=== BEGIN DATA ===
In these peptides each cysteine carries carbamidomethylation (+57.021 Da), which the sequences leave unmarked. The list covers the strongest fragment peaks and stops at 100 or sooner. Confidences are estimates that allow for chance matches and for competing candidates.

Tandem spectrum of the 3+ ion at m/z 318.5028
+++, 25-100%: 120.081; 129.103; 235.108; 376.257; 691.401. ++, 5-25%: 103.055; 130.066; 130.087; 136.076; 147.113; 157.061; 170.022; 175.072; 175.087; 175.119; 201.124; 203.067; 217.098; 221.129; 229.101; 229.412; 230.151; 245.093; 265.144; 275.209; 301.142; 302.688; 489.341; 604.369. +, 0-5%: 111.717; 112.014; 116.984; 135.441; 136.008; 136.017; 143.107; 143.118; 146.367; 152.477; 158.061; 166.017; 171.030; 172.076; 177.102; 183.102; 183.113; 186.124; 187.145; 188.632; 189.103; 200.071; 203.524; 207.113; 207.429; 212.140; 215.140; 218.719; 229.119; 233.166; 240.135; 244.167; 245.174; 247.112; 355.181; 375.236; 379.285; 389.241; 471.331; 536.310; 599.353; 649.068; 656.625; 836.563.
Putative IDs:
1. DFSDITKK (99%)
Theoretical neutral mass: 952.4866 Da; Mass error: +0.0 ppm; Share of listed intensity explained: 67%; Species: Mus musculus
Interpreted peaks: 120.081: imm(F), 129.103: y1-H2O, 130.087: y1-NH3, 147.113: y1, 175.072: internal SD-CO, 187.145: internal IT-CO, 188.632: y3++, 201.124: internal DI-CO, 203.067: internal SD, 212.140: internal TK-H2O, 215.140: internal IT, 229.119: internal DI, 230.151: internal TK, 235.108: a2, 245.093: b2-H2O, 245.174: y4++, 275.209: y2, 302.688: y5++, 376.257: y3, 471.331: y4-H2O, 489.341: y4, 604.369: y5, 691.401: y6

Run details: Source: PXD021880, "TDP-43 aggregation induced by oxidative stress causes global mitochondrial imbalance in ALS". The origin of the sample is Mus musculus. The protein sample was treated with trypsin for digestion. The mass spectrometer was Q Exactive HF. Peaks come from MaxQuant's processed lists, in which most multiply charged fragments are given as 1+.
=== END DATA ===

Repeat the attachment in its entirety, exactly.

In these peptides each cysteine carries carbamidomethylation (+57.021 Da), which the sequences leave unmarked. The list covers the strongest fragment peaks and stops at 100 or sooner. Confidences are estimates that allow for chance matches and for competing candidates.

Tandem spectrum of the 3+ ion at m/z 318.5028
+++, 25-100%: 120.081; 129.103; 235.108; 376.257; 691.401. ++, 5-25%: 103.055; 130.066; 130.087; 136.076; 147.113; 157.061; 170.022; 175.072; 175.087; 175.119; 201.124; 203.067; 217.098; 221.129; 229.101; 229.412; 230.151; 245.093; 265.144; 275.209; 301.142; 302.688; 489.341; 604.369. +, 0-5%: 111.717; 112.014; 116.984; 135.441; 136.008; 136.017; 143.107; 143.118; 146.367; 152.477; 158.061; 166.017; 171.030; 172.076; 177.102; 183.102; 183.113; 186.124; 187.145; 188.632; 189.103; 200.071; 203.524; 207.113; 207.429; 212.140; 215.140; 218.719; 229.119; 233.166; 240.135; 244.167; 245.174; 247.112; 355.181; 375.236; 379.285; 389.241; 471.331; 536.310; 599.353; 649.068; 656.625; 836.563.
Putative IDs:
1. DFSDITKK (99%)
Theoretical neutral mass: 952.4866 Da; Mass error: +0.0 ppm; Share of listed intensity explained: 67%; Species: Mus musculus
Interpreted peaks: 120.081: imm(F), 129.103: y1-H2O, 130.087: y1-NH3, 147.113: y1, 175.072: internal SD-CO, 187.145: internal IT-CO, 188.632: y3++, 201.124: internal DI-CO, 203.067: internal SD, 212.140: internal TK-H2O, 215.140: internal IT, 229.119: internal DI, 230.151: internal TK, 235.108: a2, 245.093: b2-H2O, 245.174: y4++, 275.209: y2, 302.688: y5++, 376.257: y3, 471.331: y4-H2O, 489.341: y4, 604.369: y5, 691.401: y6

Run details: Source: PXD021880, "TDP-43 aggregation induced by oxidative stress causes global mitochondrial imbalance in ALS". The origin of the sample is Mus musculus. The protein sample was treated with trypsin for digestion. The mass spectrometer was Q Exactive HF. Peaks come from MaxQuant's processed lists, in which most multiply charged fragments are given as 1+.